The Boneyard becomes a photographer's dream backdrop in eastern Ontario
A scrapyard in eastern Ontario is gaining popularity among photographers, with rusting classics the perfect setting to capture stunning photos.
Called The Boneyard, owner Joe Martelle loves taking you around the trails, gazing at relics of the past.
"That's a '68 ranchero," Martelle says, as he passes a car along one of the trails.
"We never planned this to be an art centre, it just kind of organically grew."
More than 400 cars sit on about 40 acres of land at The Boneyard in Cardinal, Ont., 90 kilometres south of Ottawa. Some missing parts, others swallowed by their surroundings.
"We're kind of like a steward of history here, but we're doing it in a different way," Martelle said. "It's really interesting to see a 23-year-old photographer come in here and stand beside a 70-year-old car, and actually get the lines, get the history and appreciate what came before and the way cars used to be."
According to Martelle's daughter, Kirsha Hutchcraft, social media and marketing manager at The Boneyard, it all started with her grandfather.
"It's been in the family for several years," Hutchcroft said. "It started, kind of happened organically, the old car guys come and see the classic cars, removing parts, they took the photos, and it kind of just spread."
The site is still a working scrapyard, and open for people to come and take parts they need off of older vehicles.
"It has always been set up kind of in fields with trails, but now we've extended on that more," added Hutchcroft. "(We've been) grooming them better, adding new ones so that you can see even more because there's cars that have been there for decades that you couldn't see before. It's really neat.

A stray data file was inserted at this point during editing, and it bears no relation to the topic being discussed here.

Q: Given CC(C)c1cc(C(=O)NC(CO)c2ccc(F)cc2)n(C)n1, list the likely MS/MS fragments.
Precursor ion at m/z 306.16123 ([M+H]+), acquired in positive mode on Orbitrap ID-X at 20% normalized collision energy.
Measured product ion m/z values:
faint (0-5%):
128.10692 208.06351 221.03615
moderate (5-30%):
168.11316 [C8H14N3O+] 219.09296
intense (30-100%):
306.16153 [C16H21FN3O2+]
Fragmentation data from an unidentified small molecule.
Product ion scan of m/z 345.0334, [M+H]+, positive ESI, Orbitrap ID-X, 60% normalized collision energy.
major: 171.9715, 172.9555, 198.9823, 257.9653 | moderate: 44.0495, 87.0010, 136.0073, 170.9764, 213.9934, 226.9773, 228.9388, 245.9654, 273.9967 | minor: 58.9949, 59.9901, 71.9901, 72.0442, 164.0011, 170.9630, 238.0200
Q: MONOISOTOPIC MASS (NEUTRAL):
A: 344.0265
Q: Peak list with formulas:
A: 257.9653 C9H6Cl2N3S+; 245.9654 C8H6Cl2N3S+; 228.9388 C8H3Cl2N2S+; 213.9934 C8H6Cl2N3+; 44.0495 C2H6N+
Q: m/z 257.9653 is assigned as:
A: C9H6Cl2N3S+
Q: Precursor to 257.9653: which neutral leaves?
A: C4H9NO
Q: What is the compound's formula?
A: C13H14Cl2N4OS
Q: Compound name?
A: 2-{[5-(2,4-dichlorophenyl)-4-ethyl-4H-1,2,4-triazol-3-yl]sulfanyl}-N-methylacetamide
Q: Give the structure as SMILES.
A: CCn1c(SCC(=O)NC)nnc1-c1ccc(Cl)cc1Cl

"Some have trees growing out of them and into them because they've been there for so long. And it's really a neat experience."
For Ottawa-based photographer Garry Black, it's one of his favourite locations.
"Most auto wrecker yards, the cars are crammed in parking lots. Here it's like Joe has placed them around and they are displayed like a work of art," Black said. "It shows the real beauty."
Black's held photography classes at the site, and even brings down fashion models for photoshoots on and around the old clunkers.
"It depends on the workshop or the subject that we are doing," added Black. "Sometimes people just go off on their own and I'll go around and find them and other times all sorts of groups together and I'll give lessons about composition and lighting.
"I don't think I've even covered half this area, yet the number of times I've been down here I just get stuck in the first field and it's just amazing."
"Some of the photos that come out of here are just phenomenal," said Martelle. "The things that artists can find art in and lines, and we're walking by an old, rusty, broken car and how they can take a very small portion of that and bring it up close and just give that....piece of paint and metal just a new life and a new shape and imagination. It's just stunning."
Once word got out, the phone kept ringing off the hook with photographers wanting to check it out. But being a working scrapyard, the team had to control the dates to just a few.
"We decided it would be better if we kind of set up one single day, kind of quarterly throughout the year for the photographers to be able to come so that everyone can come at the same time," said Hutchcraft.
The COVID-19 pandemic halted those dates in 2020, and the team is bracing to welcome back photographers this summer.
"We do not charge any admission for photography," said Martelle. "We strongly recommend and suggest that photographers bring in non-perishables or cash for the local food bank that we collect and deliver it to the food bank."
"The last event we did here (in 2019), we had an eight-foot truck box full of food and we also had an envelope with a fair amount of cash which we dropped it off at the South Grenville Food Bank," added Martelle.